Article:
Electronic Journal of Polish Agricultural Universities (EJPAU) founded by all Polish Agriculture Universities presents original papers and review articles relevant to all aspects of agricultural sciences. It is target for persons working both in science and industry,regulatory agencies or teaching in agricultural sector. Covered by IFIS Publishing (Food Science and Technology Abstracts), ELSEVIER Science - Food Science and Technology Program, CAS USA (Chemical Abstracts), CABI Publishing UK and ALPSP (Association of Learned and Professional Society Publisher - full membership). Presented in the Master List of Thomson ISI.
Volume 4
Issue 2
Food Science and Technology
Available Online: http://www.ejpau.media.pl/volume4/issue2/food/art-10.html


Jarosław Korus, Bohdan Achremowicz, Barbara Prokop



The grasspea breeding programme in Poland resulted in development of 2 official varieties of Polish grasspea: small seed form-Derek and large seed form-Krab. The present study was to characterise basic physico-chemical properties of starch from these varieties.

Key words: grasspea, Lathyrus sativus, starch.


Grasspea (Lathyrus sativus L.) is used to feed animals (green parts) and people (seeds). It is extensively cultivated in Asia and Africa, and in Europe mostly in Spain, France and Italy [2]. In Poland it is present in the eastern part, often under the wrong names (podlaska, biała, ruska soczewica). The trials to reintroduce this plant in cultivation had been started by Agricultural University in Lublin. Then they were continued by the local company - Spójnia from Nochow. The result was the registration of 2 first polish grasspea varieties in COBORU: Derek- with small seeds and Krab- with larger ones [10].
Grasspea contains about 42-48% of starch in a dry matter [1,3] which should be considered a high amount.

The papers published in Poland on grasspea focus on its high nutritional value and possibility to use its seeds and green mass in food and feed production. There are however no thorough studies on characteristics of starch from polish grasspea varieties. Starch properties depend not only on botanical origin (species, variety), but also on cultivation, soil type, climate etc. [8]. This is why the aim of this work is to describe the basic physico-chemical properties of starch from polish grasspea varieties.


Starch was isolated from 2 grasspea varieties - Derek and Krab, which were obtained from Plant Breeding and Seed Production Company 'Spójnia' in Nochow (Poland).

Ground grasspea seeds were milled in a laboratory mill RG 109. 100 ml of distilled water and 0.04 g of Neutrase (Novo Nordisk) proteolitic enzymic preparation were added to 40 g of the obtained flour. After neutralisation with 10% HCl solution, the flask was stirred in a water bath (45°C) overnight. Then the mixture was filtered through the milling sieve in order to remove bran, and centrifuged at 4000 rpm (centrifuge MPW 341) for 5 min. The upper- dirty part was removed and the rest was washed and re-centrifuged. Washing and centrifuging were repeated three times. The obtained starch was dried on the glass plates at room temperature. Dried starch was milled in a special mill for starch (Fritsh) and sieved through the mesh (0.12 mm).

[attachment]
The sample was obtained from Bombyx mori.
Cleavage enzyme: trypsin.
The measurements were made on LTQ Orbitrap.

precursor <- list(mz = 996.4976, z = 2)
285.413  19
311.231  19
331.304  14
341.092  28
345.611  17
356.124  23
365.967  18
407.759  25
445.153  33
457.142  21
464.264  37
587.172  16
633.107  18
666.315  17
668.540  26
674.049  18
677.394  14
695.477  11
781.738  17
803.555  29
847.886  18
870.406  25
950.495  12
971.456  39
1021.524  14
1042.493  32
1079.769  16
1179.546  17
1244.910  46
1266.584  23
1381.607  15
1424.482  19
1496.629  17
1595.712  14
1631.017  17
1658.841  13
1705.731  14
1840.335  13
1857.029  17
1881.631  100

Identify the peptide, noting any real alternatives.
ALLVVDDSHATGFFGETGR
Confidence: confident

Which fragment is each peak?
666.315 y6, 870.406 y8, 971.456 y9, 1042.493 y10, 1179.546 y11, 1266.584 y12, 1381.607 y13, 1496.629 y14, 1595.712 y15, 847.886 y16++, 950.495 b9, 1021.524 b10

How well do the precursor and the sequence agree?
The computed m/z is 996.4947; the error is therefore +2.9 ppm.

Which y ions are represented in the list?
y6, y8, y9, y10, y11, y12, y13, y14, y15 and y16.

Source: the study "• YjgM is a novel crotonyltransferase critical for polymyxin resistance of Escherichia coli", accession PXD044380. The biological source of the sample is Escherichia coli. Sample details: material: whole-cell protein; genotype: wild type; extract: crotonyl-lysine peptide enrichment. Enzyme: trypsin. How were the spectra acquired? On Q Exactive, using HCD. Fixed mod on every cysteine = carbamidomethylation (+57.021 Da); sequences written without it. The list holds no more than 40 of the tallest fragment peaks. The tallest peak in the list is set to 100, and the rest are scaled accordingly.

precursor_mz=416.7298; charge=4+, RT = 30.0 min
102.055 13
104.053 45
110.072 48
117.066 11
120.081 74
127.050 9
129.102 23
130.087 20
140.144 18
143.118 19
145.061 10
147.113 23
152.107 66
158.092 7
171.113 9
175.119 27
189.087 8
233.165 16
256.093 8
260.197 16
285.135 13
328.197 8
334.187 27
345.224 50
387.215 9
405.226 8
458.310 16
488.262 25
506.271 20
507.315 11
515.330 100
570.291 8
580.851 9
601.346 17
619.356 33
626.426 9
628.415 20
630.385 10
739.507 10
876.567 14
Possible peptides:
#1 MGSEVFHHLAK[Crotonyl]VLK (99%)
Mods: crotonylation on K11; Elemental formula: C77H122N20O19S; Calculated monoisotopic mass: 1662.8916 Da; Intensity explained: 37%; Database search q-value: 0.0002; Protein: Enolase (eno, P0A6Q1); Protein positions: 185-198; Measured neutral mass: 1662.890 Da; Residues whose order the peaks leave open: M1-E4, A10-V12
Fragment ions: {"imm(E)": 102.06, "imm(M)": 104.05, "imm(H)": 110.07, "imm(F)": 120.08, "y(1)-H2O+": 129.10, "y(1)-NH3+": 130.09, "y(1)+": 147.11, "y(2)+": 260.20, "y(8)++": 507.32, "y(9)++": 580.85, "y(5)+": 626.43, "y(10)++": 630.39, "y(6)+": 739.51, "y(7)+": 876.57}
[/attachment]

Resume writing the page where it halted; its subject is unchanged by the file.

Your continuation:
Starch content in grasspea seeds was measured according to ICC standard method No. 122 (ICC Standards). Dry mass of starch was established by drying at 130°C for 1 hour. Protein determination in starch was done by Kjeldahl method using Büchi distillation unit B 324 (N x 6.25). Fat was measured after acidic hydrolysis of starch by Soxhlet method in Büchi Universal Extraction System B 811.

Seeds' size was checked on the sedimentation scale (Sartorius) according to the manual. 1.2692 g of starch (dry basis) was dispersed in distilled water, the measurement was done after 1 hour.

Starch phosphorus was measured according to [9]. Morrisson's method [11] was used for amylose determination, and modified Leach's [14] method for water binding capacity. 8.5% starch pastes were examined in rotary viscometer Rheotest 2, according to Gambu¶ and Nowotna [6]. Electron microscopy pictures were obtained with Jeol JSM 5200 equipment. Polycrystalline diffraction meter X'Pert Pro (Philips) with Cu 40/30 lamp was used to collect X-ray spectra (scanning time of each point was 2 seconds). Differential thermoanalysis was done in the air under static conditions in platinum crucibles. The rate of temperature increase was 5°C/min. Corrundum ( f=8 micrometers) was taken as the reference. The Paulik-Paulik-Erdey 1500Q Derivatograph (Hungary) was used.


The amount of starch in seeds of Krab and Derek grasspea varieties was almost identical and equaled 48.4 and 48.2% respectively. The efficiency of starch isolation (the amount of starch obtained from 100 g of seeds) was 30.1% in case of Krab variety and 30.4 for Derek. Low efficiency of isolation was due to high amount of fibre in seed cover, which complicate starch extraction, as it was previously observed by Chavan [3].

Figures 1 and 2 represent electron microscopy images of starch isolated from Krab and Derek varieties. The granules visible on both photos have similar size and shape. They are either oval or irregularly round. Their surface is smooth with insignificant ruptures and small channels.

Fig. 1. Microphotography of starch isolated from Krab variety

Fig. 2. Microphotography of starch isolated from Derek variety

The range of starch granules' size is shown in Table 1. According to Chavan et al. [3] the usual size of grasspea starch granules is between 6-33 micrometers for round and 17-35 micrometers (longer axis) for elliptic ones. Elliptic granules have an average diameter 16-26 micrometres. The present study revealed that 81.4% of all granules have the diameter in the range 12.5-30.7 micrometers and more than 90% between 12.5-43.4 micrometers. The percentage of large (above 43.4micrometers) and small (below 12.5 micrometers) granules is in case of starch isolated from both varieties almost the same and equals about 3%.